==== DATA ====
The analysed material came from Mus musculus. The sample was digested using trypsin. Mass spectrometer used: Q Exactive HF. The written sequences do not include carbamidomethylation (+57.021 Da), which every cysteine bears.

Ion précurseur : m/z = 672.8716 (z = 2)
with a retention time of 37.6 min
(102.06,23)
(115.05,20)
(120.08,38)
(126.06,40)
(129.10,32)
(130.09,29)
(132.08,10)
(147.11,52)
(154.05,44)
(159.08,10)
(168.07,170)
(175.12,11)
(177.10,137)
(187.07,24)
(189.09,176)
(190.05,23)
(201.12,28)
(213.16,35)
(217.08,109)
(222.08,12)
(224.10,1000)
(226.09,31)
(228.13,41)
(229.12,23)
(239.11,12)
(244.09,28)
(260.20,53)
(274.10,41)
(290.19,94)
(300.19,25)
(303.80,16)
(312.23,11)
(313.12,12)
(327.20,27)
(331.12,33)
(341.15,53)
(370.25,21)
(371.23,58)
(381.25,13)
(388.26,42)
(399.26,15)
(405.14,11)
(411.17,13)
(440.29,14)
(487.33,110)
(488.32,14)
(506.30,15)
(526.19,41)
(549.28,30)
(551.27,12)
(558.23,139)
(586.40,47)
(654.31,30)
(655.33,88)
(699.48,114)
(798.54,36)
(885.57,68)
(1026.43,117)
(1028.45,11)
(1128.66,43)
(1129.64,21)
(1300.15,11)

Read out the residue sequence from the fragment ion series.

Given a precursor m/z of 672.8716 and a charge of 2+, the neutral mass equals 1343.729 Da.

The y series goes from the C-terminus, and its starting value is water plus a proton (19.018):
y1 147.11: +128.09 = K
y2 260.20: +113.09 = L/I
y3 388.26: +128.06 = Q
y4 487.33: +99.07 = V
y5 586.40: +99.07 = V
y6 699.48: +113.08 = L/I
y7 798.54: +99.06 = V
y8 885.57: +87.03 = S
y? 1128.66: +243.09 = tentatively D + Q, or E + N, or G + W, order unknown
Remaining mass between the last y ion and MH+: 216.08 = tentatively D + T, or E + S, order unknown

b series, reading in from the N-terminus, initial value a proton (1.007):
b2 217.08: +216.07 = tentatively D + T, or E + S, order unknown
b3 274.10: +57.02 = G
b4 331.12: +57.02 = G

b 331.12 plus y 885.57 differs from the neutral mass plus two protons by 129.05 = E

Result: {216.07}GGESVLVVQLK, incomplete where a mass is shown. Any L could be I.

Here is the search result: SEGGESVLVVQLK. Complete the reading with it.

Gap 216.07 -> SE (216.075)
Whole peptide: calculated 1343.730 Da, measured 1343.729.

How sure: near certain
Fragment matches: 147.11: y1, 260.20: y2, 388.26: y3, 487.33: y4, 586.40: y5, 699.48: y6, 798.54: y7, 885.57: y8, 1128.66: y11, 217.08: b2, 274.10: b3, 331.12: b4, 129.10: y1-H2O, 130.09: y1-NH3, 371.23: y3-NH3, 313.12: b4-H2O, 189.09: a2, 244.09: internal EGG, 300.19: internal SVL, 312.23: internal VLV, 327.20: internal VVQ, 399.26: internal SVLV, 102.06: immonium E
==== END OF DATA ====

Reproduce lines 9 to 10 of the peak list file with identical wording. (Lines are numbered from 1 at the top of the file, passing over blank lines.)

(130.09,29)
(132.08,10)